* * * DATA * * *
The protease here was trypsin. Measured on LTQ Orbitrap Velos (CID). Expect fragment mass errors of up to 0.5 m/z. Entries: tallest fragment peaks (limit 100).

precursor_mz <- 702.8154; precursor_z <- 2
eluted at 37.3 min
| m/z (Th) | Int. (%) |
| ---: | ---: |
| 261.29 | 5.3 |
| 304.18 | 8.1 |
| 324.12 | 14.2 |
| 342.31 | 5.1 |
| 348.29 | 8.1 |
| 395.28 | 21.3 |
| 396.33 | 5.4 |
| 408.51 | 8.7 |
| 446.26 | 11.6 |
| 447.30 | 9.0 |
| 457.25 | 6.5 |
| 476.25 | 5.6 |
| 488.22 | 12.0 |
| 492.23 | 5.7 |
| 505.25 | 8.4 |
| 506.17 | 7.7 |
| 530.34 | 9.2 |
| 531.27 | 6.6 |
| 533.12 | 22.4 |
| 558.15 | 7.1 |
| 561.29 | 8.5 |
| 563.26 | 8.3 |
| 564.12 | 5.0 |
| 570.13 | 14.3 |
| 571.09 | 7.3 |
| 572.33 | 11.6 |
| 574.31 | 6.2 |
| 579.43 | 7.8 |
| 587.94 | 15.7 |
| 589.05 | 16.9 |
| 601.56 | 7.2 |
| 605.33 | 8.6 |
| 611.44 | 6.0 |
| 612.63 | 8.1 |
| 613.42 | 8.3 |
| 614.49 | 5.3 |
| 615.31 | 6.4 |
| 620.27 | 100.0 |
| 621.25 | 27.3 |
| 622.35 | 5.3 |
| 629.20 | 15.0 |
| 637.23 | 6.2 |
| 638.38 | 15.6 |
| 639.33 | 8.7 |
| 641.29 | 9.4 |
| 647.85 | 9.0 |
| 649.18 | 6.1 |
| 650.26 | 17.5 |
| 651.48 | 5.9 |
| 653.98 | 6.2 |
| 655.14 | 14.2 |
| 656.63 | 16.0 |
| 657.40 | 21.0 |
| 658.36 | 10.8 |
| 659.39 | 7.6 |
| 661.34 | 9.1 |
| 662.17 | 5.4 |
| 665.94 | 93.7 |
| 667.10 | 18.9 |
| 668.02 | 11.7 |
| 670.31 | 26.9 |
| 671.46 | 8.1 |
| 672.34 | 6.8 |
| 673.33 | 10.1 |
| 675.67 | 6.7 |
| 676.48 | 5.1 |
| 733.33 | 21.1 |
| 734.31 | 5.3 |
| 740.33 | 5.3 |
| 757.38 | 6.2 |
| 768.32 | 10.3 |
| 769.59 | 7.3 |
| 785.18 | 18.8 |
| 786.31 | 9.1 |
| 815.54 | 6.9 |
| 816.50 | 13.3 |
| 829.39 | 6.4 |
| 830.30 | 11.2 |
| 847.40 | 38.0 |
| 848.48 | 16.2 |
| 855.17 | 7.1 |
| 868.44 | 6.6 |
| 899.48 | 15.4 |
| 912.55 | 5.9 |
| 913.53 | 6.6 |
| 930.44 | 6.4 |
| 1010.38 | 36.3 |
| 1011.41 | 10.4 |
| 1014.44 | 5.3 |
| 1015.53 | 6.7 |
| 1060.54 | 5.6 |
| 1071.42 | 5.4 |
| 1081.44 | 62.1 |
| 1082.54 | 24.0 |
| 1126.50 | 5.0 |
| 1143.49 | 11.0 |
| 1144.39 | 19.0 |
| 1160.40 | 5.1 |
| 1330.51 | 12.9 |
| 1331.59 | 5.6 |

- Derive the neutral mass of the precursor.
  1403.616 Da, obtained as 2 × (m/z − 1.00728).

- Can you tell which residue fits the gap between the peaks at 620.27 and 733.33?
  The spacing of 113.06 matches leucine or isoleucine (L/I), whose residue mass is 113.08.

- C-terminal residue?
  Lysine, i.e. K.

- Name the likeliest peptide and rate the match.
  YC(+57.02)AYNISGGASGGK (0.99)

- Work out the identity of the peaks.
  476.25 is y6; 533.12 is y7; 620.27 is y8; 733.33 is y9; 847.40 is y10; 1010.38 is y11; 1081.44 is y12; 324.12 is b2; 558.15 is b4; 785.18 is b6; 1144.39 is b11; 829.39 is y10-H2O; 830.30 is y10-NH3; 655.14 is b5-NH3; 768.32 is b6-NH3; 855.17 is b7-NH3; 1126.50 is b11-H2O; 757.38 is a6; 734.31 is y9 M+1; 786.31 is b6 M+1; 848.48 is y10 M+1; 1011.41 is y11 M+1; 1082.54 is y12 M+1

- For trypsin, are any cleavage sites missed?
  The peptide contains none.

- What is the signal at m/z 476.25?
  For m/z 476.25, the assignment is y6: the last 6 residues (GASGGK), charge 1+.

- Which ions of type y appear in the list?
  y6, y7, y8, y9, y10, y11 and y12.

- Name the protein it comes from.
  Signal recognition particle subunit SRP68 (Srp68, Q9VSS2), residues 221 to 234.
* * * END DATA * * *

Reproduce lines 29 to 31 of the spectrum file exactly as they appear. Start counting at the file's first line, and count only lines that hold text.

| 570.13 | 14.3 |
| 571.09 | 7.3 |
| 572.33 | 11.6 |